Directed by FRANK CAPRA
Mortimer Brewster (Cary Grant), the drama critic who has publicly stated his aversion to marriage, just got secretly married (to Priscilla Lane‘s character). On the very same day he visits his elderly aunts (Josephine Hull and Jean Adair) to break the good news. Problem is, he suddenly realizes those two sweet, lovely old women are murderers, and that everyone else is his family is utterly insane: one brother, Teddy, believes he’s Theodore Roosevelt (John Alexander), and another, Jonathan, is a killer (Raimond Massey), with Dr. Einstein (Peter Lorre), a alcoholic plastic surgeon, as his accomplice.
Arsenic and Old Lace is the film adaptation of a play by the same name, created by Joseph Kesselring. Some of the actors were reprising their roles from the play – namely Hull, Adair, and Alexander – but the big star who promised to fill the seats was Boris Karloff, who originally played the murderous brother. Though producers couldn’t get him to be released from the stage production, Capra still found a way to make a joke out of it: Jonathan’s face was surgically altered by Dr. Einstein, and now resembled Karloff’s – a fact adressed by several characters throughout the film, including an officer when saying Look at that puss. He looks like Boris Karloff.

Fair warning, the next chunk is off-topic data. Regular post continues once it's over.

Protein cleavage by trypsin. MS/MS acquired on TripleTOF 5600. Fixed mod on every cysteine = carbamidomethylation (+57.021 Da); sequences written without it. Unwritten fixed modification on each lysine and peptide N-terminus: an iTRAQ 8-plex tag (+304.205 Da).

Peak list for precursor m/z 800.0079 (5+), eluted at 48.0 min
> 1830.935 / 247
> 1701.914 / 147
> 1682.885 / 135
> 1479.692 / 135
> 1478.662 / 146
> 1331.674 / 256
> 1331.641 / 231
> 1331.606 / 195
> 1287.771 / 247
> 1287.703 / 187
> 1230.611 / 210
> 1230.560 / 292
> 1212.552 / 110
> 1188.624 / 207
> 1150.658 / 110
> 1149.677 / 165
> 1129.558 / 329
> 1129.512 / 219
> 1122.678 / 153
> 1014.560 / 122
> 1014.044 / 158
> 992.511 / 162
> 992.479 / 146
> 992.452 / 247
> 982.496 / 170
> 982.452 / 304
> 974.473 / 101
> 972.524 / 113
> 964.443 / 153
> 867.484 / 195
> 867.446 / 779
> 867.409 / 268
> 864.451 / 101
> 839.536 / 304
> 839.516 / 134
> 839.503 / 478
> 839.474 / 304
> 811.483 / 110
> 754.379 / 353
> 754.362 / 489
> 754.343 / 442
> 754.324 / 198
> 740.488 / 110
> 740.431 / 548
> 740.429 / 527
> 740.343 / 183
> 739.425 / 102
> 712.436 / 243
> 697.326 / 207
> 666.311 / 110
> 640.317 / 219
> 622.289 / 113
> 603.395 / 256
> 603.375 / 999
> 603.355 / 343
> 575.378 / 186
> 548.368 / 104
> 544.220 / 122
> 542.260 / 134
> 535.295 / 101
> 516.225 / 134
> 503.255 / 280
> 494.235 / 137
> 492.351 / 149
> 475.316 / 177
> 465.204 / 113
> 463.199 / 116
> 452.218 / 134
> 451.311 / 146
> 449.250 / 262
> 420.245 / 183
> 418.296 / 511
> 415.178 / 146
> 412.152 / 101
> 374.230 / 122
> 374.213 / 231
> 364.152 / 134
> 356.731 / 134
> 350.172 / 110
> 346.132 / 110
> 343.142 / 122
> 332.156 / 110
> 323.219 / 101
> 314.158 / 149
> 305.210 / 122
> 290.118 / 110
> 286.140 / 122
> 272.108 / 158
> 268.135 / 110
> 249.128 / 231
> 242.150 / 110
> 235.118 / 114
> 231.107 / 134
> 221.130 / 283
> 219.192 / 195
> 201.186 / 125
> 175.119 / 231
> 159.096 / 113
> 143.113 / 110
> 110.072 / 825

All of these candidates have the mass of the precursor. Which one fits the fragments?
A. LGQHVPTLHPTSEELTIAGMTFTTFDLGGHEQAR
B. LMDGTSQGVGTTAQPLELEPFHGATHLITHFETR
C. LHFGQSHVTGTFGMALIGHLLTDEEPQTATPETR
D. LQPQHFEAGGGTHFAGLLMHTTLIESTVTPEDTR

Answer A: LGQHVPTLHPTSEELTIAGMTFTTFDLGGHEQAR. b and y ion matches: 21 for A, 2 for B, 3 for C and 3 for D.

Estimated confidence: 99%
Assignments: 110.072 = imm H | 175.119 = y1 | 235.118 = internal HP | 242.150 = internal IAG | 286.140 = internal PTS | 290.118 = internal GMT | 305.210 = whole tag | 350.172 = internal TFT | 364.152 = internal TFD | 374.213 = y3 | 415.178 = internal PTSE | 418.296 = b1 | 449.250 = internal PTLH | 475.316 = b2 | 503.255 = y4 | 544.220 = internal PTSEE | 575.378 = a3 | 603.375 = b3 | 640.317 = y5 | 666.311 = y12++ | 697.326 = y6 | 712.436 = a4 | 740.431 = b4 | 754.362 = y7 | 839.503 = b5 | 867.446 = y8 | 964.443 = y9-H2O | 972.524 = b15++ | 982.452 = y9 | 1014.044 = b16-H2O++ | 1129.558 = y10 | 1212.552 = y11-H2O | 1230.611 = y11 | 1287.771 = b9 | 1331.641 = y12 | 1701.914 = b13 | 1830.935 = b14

Said to be inspired by the Amy Archer-Gilligan case, Arsenic and Old Lace is wild black comedy filled with witty humour and pitch perfect performances: Hull and Adair balance the innocence and eeriness of their good-natured killings; Massey may not be Karloff, but he’s certainly as scary with that creepy silent stare; Alexander’s Teddy is probably the funniest part of the film, he could charge to the blockhouse for two whole hours and still be hilarious; Lorre wraps it up with a strong supporting performance; and Cary Grant plays an unfortunate soul, with all the goofy mannerisms, strange facial expressions and little noises of the sort – he may not have liked his part as Mortimer (thought it was terribly over the top), but everyone else did, so deal with it, Archie.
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